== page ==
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May. 8, 2021 | Saturday
Editorials and Opinions
Dr. Brown: Our leaders have failed us too often in pandemic
Prime Minister Justin Trudeau visits Niagara. (File photo)

Too little, too late and sometimes wrong: That about describes the state of the pandemic for most countries around the world.

Thank goodness for success stories such as the aggressive vaccination programs in Israel and the U.K. and even in the United States – although the refusal of many Americans to accept vaccination threatens any chance of achieving herd immunity and speaks to the continuing political divide and misinformation in that country.

Others, such as Europe and Canada, fumbled badly by failing in the summer and fall of 2020 to secure sufficient vaccine to meet the needs of their populations. The tragic result is that both regions now face a serious wave of infections, hospitalizations and deaths related to the far more infectious U.K. variant without the protection that timelier comprehensive vaccination would have offered.

Short of vaccine, Canadian health authorities made the decision to delay the second shot by an additional two to three months. There was no clinical trial evidence to support that decision, which means that it might make no difference, offer less protection or possibly offer longer-lasting protection.

But we won’t know without a trial and so Canada stands as a poster child for a giant unplanned experiment, and worse, there’s no attempt to learn from this experiment.

That’s not the way of science. We understand the reason – get at least one jab into as many people as possible – but this experiment highlights poor planning, the results of which may not be known for many months to come. The federal failure to secure sufficient vaccine, delayed lockdowns by the Ontario government before Christmas and again recently, and wilful behaviour by some are responsible for the present surges in cases and logjams in acute care.

There are other problems.

For example the pandemic has spread so far and wide in the world that we’ve long since lost any chance to corral the virus by public health measures and vaccination programs. That means this virus will be with us indefinitely and likely will continue to mutate.

So, we will face many more mutant variants, some of which may exist now but for lack of genomic testing, we don’t know about them. Several known variants are transmitted much more easily than the original virus and hence infect many more people and cause more deaths. And if that isn’t enough trouble, some variants, such as the South African and Brazilian versions, may be more lethal.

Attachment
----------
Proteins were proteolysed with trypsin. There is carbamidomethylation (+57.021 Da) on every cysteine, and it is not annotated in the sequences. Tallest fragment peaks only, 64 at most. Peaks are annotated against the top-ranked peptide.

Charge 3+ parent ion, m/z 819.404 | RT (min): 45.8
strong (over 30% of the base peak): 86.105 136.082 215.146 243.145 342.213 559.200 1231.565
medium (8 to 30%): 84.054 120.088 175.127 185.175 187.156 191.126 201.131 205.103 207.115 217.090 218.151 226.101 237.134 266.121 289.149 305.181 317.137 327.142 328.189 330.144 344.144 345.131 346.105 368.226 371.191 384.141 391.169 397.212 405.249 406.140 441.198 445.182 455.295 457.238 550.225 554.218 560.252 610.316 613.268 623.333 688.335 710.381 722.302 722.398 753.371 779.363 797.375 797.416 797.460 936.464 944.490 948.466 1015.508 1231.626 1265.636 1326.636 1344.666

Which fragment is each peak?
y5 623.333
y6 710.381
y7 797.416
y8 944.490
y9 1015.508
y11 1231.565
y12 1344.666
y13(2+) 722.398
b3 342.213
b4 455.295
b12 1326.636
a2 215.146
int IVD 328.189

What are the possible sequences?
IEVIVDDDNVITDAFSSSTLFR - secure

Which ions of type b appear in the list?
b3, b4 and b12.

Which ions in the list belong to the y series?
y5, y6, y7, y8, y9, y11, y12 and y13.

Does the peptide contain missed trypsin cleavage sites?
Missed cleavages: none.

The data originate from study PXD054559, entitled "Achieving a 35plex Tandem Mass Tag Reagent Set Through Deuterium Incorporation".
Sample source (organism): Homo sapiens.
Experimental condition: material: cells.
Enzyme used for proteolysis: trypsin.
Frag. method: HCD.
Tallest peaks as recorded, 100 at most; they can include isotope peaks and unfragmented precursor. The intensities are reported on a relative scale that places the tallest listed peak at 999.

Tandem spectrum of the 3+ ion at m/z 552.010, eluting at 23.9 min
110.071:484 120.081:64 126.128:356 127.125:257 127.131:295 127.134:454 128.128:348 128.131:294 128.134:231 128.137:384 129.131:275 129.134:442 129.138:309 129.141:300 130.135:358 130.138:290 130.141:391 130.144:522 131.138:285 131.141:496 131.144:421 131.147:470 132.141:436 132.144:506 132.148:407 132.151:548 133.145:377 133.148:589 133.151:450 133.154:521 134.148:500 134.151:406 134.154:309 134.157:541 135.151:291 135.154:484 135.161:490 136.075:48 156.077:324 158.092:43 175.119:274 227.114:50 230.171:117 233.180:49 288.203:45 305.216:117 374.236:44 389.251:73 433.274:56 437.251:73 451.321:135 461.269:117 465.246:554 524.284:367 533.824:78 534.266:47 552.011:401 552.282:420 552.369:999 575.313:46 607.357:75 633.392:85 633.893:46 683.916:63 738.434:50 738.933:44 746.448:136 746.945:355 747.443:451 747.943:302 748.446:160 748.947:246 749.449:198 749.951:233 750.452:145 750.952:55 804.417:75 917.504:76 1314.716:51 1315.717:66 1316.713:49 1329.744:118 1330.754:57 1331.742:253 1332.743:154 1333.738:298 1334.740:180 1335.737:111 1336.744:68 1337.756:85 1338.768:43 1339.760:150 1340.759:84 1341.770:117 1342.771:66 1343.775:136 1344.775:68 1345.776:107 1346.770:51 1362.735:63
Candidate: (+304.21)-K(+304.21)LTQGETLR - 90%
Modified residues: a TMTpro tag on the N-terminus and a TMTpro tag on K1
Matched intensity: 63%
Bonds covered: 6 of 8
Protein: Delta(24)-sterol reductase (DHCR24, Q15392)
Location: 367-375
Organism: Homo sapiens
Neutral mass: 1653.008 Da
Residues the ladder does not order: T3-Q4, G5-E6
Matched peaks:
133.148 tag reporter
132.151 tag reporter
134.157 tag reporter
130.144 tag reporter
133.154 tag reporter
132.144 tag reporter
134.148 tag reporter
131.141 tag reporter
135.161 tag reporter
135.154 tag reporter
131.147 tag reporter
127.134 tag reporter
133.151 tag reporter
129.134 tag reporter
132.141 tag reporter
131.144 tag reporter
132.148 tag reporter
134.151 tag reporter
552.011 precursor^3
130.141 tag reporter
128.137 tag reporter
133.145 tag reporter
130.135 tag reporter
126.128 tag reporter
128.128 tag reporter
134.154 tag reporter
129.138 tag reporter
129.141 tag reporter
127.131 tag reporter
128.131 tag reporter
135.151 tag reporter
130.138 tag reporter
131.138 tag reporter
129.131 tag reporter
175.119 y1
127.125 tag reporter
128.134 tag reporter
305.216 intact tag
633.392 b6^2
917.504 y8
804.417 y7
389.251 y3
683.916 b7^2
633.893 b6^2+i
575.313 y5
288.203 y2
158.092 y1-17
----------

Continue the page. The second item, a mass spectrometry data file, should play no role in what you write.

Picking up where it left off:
Those variants, and others yet to come, mean vaccines will need to be modified on the fly and, most important, must be cheap to manufacture in existing lower-tech facilities, much the way the flu vaccine is, by using chick embryos to create components of the spike protein.

The latter could be updated and revised versions of the spike protein used to quickly create new vaccines. Like the flu vaccine, we probably will need annual booster shots to keep COVID under control.

What’s ominous and worrying about this pandemic have been the many mistakes made by so many governments and even scientists – and still, almost a year and half later, the response has been inadequate and made worse by misinformation.

There are two viruses in this pandemic, the coronavirus and the speed with which misinformation has gone viral. And the latter may be almost as dangerous as the former.

Most of us are tired and frustrated by on-again, off-again lockdowns. That’s understandable. What’s not so easy to understand is the apparent willingness by some to aid and abet the spread of the virus by refusing to wear masks, keep their distance from others and compounding both, defiantly congregating in large groups.

Simple, proven health care measures have become politicized and, for some, declared infringements on their freedom.

And they are right. But freedom does not mean you can put others at risk and that’s what happens when people wilfully congregate without masks and distancing. The cost in deaths and suffering is "invisible" because it takes place out of sight in long-term care facilities and intensive care units. Perhaps that very invisibility makes it easier to ignore health care measures. That’s where leadership counts.

To confront misinformation, we need a Canadian version of the U.K.’s Boris Johnson. He has made his share of mistakes but at least provides regular highly publicized updates to his country after which a well-informed media and experts grill him and his ministers.

After all, the first duty of government to protect the people they govern and be seen doing so. When’s the last time we saw our PM do a Boris or Biden? I can’t remember – can you?

Lightly attended and viewed news conferences don’t do the job. There should have been and should be regular, highly publicized presentations with the relevant ministers and health experts there to testify and clarify. That’s the PM’s job. At least Ontario’s premier tries.

Dr. William Brown is a professor of neurology at McMaster University and co-founder of the Infohealth series at the Niagara-on-the-Lake Public Library.  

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